Entries from: July 2013

Quinn nabs major labor endorsement in NYC mayor’s race

Christine-QuinnChristine Quinn has won the endorsement of another major labor union in her campaign for mayor of New York City.

Today, the 40,000 member strong New York State Chapter of the Laborers International Union of North America (LIUNA), which is comprised of 36 local unions and five district councils, announced their endorsement for Quinn, citing her leadership as Speaker of the City Council and her proven record of fighting for the middle class.

“As a leader since 1998, and Speaker for the last eight years, Chris Quinn perfected the skills needed to run a great city like New York. In a town where seemingly nothing happens easily, someone smart, strategic and tough, like Chris Quinn, is needed to keep New York New York in the right direction,” said LIUNA General President Terence M. O’Sullivan.

The news comes after endorsements by 32BJ – SEIU, with 120,000 members, and the Hotel Trades Council, which plans to spend up to $2 million to help elect her.

If she wins, Quinn would become the first woman and first openly gay mayor of New York City.  Learn more about the Victory Fund’s endorsement of Quinn here.

Senate committee OKs LGBT job bias bill with GOP support

dome (480x640)The Employment Non-Discrimination Act, which would ban employment discrimination in the U.S. based on LGBT status, today passed easily in the Senate Health, Education, Labor and Pensions Committee, a first step on the way to a historic full vote on the Senate floor, according to the Washington Blade:

A Senate committee made history on Wednesday by approving for the first-time ever a trans-inclusive version of the Employment Non-Discrimination Act and picking key Republican support from Sens. Orrin Hatch (R-Utah) and Lisa Murkowski (R-Alaska).

Lawmakers on the Senate Health, Education, Labor & Pensions Committee reported out ENDA by a 15-7 vote after a short period of discussion. No amendments were offered except for a manager’s amendment, although Sen. Lamar Alexander (R-Tenn.) said he’ll reserve three that he planned for consideration on the Senate floor.

The new GOP support raises the likelihood that the measure will overcome the 60-vote threshold to end debate and pass the bill.  Prospects for passing ENDA in the GOP-controlled House remain unclear, however.

“It is time for the full Senate to follow suit, for the House to vote on this measure without further delay, and for ENDA to become the law of the land,” said House Democratic Leader Nancy Pelosi, who called today’s vote, “a significant step forward for civil rights, equality, and fairness.”

The White House also weighed in after the vote.  ”The President has long supported an inclusive ENDA, which would enshrine into law strong, lasting and comprehensive protections against employment discrimination on the basis of sexual orientation or gender identity.  We look forward to the full Senate’s consideration of ENDA, and continue to urge the House to move forward on this bill that upholds America’s core values of fairness and equality,” said Press Secretary Jay Carney in a statement.

Victory, Bohnett send LGBT leaders to Harvard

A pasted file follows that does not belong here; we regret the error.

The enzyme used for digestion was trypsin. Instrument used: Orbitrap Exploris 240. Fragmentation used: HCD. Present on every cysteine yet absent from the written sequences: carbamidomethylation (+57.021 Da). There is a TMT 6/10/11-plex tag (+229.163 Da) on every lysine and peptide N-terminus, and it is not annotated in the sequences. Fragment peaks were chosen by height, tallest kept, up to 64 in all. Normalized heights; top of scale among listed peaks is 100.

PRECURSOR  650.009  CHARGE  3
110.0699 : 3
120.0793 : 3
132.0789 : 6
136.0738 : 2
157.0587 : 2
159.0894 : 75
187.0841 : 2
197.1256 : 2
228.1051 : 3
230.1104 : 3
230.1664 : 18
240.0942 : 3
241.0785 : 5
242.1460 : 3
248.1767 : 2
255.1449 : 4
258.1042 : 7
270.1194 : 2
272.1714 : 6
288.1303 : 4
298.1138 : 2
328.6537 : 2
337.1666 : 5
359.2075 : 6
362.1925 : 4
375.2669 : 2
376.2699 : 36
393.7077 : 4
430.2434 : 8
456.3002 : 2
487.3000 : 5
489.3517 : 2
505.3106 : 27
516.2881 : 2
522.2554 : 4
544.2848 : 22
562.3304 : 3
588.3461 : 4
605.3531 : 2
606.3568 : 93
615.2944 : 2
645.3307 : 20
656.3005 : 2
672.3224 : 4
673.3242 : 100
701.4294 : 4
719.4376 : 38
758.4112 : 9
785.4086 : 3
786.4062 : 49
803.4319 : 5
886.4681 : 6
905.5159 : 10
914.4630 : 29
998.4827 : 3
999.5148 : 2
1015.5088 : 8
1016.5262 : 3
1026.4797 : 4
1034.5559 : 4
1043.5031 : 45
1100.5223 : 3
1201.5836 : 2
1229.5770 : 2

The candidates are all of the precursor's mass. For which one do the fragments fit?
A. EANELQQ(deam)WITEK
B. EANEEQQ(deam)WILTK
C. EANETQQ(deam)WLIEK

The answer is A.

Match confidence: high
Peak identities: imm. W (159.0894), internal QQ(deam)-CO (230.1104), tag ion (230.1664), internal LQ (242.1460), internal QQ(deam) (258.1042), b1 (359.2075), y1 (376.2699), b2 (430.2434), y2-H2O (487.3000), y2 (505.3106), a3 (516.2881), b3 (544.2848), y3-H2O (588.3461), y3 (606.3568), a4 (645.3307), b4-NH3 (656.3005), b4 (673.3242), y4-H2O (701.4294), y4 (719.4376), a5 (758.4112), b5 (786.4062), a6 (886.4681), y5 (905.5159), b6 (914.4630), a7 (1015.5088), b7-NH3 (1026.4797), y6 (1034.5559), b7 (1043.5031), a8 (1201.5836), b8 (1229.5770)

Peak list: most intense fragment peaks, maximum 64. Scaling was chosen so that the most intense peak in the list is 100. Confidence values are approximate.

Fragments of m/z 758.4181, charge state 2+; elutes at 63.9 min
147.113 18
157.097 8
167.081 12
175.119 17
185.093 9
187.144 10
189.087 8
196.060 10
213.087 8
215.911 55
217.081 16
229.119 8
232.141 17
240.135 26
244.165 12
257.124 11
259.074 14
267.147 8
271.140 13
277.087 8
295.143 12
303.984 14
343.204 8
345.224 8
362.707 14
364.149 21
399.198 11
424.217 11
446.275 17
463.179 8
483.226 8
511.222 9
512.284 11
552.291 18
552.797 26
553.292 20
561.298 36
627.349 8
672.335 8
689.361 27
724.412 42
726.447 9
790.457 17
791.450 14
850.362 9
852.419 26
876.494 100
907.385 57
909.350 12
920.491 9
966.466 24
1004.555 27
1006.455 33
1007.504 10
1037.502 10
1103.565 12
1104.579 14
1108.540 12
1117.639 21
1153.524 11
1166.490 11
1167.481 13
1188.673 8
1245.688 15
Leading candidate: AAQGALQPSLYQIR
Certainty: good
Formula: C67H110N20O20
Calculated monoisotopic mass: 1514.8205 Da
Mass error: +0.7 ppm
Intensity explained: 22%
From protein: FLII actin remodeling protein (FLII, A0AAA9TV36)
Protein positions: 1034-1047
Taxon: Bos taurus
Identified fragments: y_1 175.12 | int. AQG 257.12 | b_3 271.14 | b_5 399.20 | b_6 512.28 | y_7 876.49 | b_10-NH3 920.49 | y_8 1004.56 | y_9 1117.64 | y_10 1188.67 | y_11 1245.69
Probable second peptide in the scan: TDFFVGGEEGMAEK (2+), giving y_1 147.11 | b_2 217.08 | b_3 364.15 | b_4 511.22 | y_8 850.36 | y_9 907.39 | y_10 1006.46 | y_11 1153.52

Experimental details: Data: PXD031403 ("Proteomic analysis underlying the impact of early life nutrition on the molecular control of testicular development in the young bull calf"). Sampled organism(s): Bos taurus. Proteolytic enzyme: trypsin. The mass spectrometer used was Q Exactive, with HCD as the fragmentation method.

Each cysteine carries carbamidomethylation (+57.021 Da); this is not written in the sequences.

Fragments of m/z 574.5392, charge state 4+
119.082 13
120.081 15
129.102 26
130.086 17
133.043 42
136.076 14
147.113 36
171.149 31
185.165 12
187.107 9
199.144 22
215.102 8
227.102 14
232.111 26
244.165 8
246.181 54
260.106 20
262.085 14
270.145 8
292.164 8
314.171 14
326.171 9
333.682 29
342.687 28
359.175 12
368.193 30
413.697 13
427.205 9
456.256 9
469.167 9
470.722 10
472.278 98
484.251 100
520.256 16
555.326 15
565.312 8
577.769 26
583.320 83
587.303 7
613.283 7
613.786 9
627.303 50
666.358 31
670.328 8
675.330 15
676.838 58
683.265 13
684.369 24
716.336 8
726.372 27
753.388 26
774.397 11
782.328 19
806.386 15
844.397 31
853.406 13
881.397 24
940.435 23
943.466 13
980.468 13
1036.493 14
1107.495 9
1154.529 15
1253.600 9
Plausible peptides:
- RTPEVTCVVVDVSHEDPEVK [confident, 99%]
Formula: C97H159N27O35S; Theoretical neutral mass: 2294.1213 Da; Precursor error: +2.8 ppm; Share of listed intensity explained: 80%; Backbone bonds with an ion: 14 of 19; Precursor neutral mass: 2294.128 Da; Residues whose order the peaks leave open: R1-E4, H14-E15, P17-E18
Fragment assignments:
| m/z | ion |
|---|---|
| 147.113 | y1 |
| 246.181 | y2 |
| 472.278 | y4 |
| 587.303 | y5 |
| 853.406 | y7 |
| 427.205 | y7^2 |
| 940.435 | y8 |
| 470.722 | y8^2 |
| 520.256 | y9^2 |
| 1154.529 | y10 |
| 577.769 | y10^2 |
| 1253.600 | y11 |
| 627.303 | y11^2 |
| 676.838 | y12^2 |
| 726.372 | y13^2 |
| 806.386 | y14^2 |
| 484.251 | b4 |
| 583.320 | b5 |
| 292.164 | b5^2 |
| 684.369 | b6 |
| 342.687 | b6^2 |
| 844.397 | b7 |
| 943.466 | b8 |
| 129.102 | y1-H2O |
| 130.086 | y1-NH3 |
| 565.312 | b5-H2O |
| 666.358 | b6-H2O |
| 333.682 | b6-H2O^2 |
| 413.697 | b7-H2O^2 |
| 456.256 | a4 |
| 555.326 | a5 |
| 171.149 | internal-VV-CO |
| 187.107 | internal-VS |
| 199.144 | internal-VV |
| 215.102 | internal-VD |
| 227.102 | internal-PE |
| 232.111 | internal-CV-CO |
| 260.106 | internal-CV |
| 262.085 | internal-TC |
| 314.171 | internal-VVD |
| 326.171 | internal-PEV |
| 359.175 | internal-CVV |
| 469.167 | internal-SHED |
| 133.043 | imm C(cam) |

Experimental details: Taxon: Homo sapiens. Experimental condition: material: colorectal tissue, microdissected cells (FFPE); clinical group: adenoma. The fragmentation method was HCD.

The Gay & Lesbian Victory Institute today announced its 2012 class of David Bohnett LGBT Leadership Fellows, a group of 11 openly LGBT leaders in government and non-profit organizations who will receive scholarships to attend an elite executive development program at the prestigious Harvard Kennedy School this summer.  The Fellows will also enjoy follow-up programming and networking events throughout their careers.
The Victory Institute and the David Bohnett Foundation partner each year to send accomplished, mid-career, openly LGBT professionals to Harvard’s Senior Executives in State and Local Government program, which is known for its hands-on learning experience designed to help seasoned public officials meet the changing needs of their constituents and communities.

harvard-logoThe Gay & Lesbian Victory Institute’s 2013 class of David Bohnett LGBT Leadership Fellows are leaders in politics, government and non-profit organizations who receive scholarships to attend an elite executive development program at the prestigious Harvard Kennedy School.  The Fellows will also enjoy follow-up programming and networking events throughout their careers.

The Victory Institute and the David Bohnett Foundation partner each year to send accomplished, mid-career, openly LGBT professionals to Harvard’s Senior Executives in State and Local Government program, which is known for its hands-on learning experience designed to help seasoned public officials meet the changing needs of their constituents and communities.

“This year’s Bohnett Fellows are some of the brightest and most dedicated LGBT leaders in America,” said Chuck Wolfe, president and CEO of the Victory Institute.  ”The time they spend at Harvard this summer will strengthen the skills they need to serve their communities effectively, and it will prepare them for even greater challenges ahead.”

2013 David Bohnett LGBT Leadership Fellows

Beth Bye – State Senator, 5th District, Connecticut

On November 2, 2010, Senator Beth Bye was elected State Senator for the 5th Senate District of Connecticut. Beth is co-chair of the Higher Education and Employment Advancement Committee and is a member of the Appropriations, Education, and Judiciary committees. Beth is widely recognized as one of the state’s leading authorities on early childhood education. She has a strong interest in program and facility development and has had a role in the development of four model preschool programs in the Hartford region over the past 10 years serving a combined 750 children. Beth was named “Legislator of the Year” in 2009 and 2011 by the Connecticut Early Childhood Alliance. She has served as vice chair of the West Hartford Board of Education as well as having coached various youth sports teams over the years. Beth and her wife, Tracey Wilson, were the first gay couple to be married in Connecticut in 2008.